SEATTLE — South African citizens are seeing a reduction in HIV and AIDS infections contracted throughout the country. The country has the world’s largest concentration of people with HIV and AIDS; approximately 7.1 million people struggle with the illness. Nineteen percent of the world’s HIV/AIDS population resides in South Africa. Many organizations are working to lower the rates of HIV/AIDS in South Africa and to maintain the health of those who have not contracted it.
Efforts by health activists have greatly contributed to the decline of the disease’s infection rate. According to the Joint United Nations Programme on HIV/AIDS (UNAIDS), “Since 2010, new HIV infections have decreased by 49 percent and AIDS-related deaths have decreased by 29 percent.”
Programs Addressing Rates of HIV/AIDS in South Africa
Several worldwide efforts targeting the health of HIV/AIDS in South Africa have contributed by providing treatment and education. Right To Care is one organization that provides antiretroviral treatments to lower the blood potency of the infection and reduce a person’s ability to spread the infection.
The AIDS Foundation of South Africa (AFSA) provides information about the infection, works with local health organizations to improve treatment and accessibility and examines the factors that promote the spread of HIV/AIDS in South Africa. The mitigation and treatment of the disease are two things many of the organizations have in common, despite the differences in the specific focuses of the organizations.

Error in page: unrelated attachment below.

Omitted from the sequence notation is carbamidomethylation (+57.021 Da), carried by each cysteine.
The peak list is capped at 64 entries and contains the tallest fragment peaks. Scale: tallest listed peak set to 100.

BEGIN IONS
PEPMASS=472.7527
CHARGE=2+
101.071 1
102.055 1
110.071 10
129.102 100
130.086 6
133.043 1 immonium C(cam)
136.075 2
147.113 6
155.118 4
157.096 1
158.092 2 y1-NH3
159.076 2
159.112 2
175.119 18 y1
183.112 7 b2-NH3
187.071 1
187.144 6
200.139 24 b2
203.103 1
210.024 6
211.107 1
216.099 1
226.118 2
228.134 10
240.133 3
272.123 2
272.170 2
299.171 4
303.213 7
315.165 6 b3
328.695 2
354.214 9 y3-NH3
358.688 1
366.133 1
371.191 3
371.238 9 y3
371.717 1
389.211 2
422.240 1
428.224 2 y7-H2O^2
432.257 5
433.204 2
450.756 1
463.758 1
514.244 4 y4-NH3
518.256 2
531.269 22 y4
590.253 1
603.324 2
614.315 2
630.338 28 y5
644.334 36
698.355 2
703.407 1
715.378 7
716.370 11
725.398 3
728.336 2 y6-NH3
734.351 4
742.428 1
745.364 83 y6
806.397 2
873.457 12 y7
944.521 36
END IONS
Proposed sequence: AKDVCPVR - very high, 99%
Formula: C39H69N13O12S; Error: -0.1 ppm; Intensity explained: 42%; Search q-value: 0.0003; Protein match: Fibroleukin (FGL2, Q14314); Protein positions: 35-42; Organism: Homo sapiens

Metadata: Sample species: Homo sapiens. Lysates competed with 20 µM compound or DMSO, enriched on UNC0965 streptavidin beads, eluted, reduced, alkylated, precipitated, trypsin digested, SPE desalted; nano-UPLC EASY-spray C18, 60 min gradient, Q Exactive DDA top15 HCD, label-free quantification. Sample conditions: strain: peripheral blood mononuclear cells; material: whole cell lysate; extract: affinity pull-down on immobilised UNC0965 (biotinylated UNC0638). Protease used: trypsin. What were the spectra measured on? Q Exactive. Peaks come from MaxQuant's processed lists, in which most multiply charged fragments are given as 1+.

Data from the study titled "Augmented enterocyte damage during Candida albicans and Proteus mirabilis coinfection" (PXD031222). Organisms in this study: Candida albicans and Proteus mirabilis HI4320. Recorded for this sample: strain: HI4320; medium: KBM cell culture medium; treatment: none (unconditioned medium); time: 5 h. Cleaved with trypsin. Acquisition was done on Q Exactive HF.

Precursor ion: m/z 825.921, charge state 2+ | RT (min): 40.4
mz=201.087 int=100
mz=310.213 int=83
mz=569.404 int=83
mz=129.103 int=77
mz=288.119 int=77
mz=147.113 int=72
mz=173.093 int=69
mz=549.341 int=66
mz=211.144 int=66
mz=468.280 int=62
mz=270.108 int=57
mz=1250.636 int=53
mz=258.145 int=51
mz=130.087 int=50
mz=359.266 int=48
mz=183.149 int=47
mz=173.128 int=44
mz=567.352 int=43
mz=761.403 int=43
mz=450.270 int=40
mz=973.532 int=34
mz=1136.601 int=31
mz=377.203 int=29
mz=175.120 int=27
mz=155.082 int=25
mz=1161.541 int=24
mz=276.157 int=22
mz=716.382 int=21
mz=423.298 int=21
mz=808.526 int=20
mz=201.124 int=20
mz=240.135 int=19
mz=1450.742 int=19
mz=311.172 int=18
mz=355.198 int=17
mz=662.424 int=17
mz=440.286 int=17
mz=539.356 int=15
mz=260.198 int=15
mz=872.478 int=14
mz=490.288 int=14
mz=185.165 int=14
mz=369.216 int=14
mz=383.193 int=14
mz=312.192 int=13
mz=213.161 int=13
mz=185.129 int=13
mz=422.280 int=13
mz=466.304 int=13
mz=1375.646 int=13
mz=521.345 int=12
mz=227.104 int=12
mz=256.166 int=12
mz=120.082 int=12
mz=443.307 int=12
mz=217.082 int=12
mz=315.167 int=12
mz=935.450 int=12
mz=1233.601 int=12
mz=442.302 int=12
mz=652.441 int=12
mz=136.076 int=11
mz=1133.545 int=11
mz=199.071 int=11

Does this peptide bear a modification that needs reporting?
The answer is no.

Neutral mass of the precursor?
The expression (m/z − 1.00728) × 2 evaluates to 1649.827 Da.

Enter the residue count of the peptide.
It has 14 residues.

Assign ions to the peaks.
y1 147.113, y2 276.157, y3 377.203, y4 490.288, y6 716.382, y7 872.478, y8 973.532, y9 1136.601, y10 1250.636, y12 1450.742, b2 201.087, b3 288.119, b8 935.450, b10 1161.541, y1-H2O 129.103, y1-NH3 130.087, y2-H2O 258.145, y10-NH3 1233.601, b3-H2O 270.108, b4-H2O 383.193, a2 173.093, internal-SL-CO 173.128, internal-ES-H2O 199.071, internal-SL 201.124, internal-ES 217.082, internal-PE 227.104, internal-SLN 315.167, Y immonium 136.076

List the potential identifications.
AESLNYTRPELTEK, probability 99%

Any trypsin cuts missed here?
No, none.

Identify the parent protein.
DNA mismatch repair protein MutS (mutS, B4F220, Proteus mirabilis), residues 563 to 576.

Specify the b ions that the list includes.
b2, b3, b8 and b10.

The Importance of HIV Prevention for Women
Some aid organizations focus specifically on women, who, according to AVERT, make up more than 50 percent of the population of patients with HIV and AIDS. The organization cites several reasons women are more affected, including the limited autonomy women are granted and their low social and cultural status.
She Conquers, an effort to promote the success of women and help them combat the HIV and AIDS epidemic, was launched in 2016. The South African presidency and South African National AIDS Council (SANAC) founded She Conquers with the hope of empowering young women at risk of contracting HIV.
In an interview with the South African Broadcasting Corporation (SABC), SANAC deputy chair Mapaseka Steve Letsike said that the plan to reduce infections is in accordance with the UNAIDS 90-90-90 strategy. The goal of South Africa’s national strategic plan is to reduce the number of new infections to less than 100,000 per year by 2022.
The U.N. 90-90-90 Strategy
The 90-90-90 strategy aims to promote health and to reduce the negative impacts of the HIV and AIDS epidemic. The strategy focuses on three main goals, detailed on the UNAIDS website:
- By 2020, 90 percent of all people living with HIV will know their HIV status.
- By 2020, 90 percent of all people with diagnosed HIV infection will receive sustained antiretroviral therapy.
- By 2020, 90 percent of all people receiving antiretroviral therapy will have viral suppression.
With continued help, the rates of HIV transmission will continue to decline and the UNAIDS 90-90-90 goals will be reached, if not surpassed, by 2020.
– Gabriella Evans